When Is A Diamond Not A Diamond
With diamond prices maintaining a market high for many many years, alternatives to the timeless gemstone have been to enable a similar look for considerably less money.
As much as some stones may look like diamonds when new, the likes of Cubic Zirconia, will very quickly wear and not look the part. There has been a strong contender for the humble diamond, the Moissanite, which although is a genuine rare mineral its it own right, has been patented to be synthesised by laboratories since the late 80’s . The Moissanite , at first, wasn’t much of a threat to the diamond, as prices for the synthetic gem commanded up to 50% of the diamond equivalent. Of late, the cost has been reduced considerably, meaning a stone that looks very similar to diamond to the untrained eye can be set in a engagement ring and most wouldn’t be able to spot the difference. Even a high-quality diamond testing tool can be fooled. This is because the silicon carbide stone has very similar heat properties to a diamond, and this can cause a misleading sale to those not in the know.
So do people get sold Moissanite fraudulently? In general, No. It would be more than a bona fide jewellery shop would dare do! But I have seen cases where the general public have been prayed upon by unscrupulous traders, mainly in countries abroad, tourist destinations where people think they are getting a better deal on a diamond. Whilst not wanting to scare-monger, it is always going to be a safer option to avoid buying anything, let alone gemstones, from traders in places outside your comfort zone. If genuine diamonds were really available for a fraction of the price elsewhere, us traders would buy them ourselves, please be assured. Follow the rule, if it looks to good to be true, it probably is.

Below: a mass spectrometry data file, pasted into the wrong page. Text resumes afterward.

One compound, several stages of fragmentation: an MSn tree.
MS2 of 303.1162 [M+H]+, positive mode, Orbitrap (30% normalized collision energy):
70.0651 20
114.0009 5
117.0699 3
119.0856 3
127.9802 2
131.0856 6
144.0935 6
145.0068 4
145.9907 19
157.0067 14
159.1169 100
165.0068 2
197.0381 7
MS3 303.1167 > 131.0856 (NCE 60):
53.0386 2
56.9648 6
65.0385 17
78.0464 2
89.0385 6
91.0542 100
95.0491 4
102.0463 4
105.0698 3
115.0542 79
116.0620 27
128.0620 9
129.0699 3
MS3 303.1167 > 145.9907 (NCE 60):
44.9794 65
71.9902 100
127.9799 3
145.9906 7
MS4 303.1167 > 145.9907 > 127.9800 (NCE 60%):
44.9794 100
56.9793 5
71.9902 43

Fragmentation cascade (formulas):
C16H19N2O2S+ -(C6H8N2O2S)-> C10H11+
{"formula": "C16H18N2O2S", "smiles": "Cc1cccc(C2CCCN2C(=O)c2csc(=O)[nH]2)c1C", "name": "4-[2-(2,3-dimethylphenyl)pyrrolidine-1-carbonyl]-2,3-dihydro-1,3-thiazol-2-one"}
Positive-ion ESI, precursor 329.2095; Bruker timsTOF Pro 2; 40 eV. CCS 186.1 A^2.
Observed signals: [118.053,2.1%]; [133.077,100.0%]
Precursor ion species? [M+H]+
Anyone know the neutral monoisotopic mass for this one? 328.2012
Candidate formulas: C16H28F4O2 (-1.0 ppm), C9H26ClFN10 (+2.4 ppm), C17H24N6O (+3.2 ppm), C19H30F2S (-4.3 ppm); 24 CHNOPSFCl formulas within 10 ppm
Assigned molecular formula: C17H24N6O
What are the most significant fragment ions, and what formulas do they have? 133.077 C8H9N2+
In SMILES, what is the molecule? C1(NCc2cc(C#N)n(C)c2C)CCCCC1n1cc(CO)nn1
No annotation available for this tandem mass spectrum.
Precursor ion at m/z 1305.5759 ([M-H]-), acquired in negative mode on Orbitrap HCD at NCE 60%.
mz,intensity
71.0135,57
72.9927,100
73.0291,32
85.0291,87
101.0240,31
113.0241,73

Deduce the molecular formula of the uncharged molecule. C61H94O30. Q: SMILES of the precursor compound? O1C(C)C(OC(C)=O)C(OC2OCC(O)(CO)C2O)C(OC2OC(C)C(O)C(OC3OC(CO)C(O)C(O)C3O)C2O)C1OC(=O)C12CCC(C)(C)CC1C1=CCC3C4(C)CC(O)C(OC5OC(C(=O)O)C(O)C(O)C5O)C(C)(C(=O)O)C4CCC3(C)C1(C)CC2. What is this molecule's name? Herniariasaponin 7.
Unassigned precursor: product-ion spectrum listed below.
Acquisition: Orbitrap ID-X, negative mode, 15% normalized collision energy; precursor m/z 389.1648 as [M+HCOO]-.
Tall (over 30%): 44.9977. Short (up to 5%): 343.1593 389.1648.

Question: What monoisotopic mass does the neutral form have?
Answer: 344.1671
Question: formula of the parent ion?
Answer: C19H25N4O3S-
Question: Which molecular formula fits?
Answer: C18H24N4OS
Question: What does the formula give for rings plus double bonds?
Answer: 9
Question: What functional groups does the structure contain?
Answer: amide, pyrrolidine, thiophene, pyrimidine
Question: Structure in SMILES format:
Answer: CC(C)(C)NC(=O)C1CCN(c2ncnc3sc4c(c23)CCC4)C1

So how do you avoid a scam? Quite simple really. Buy from somewhere that can prove to you what you are buying. A diamond tester may be fooled by a synthetic but a professional or gemologist can show and prove to you what’s what. For example, the vast majority of high end diamonds will be backed by a gemological certificate, like a GIA certificate. On these diamonds, a laser inscription of the corresponding certificate number is harmlessly etched onto the girdle of the diamond and can be easily located by a jeweller using a 20x magnification. This can be cross-checked to the certificate itself, which also bears security marks to avoid imitations. Don’t trust the certificate? Ask for the number! This code can be then cross-checked on the gemological authorities website.
Buy from someone you trust. And leave the holiday purchases to be no more extravagant than the local cocktail….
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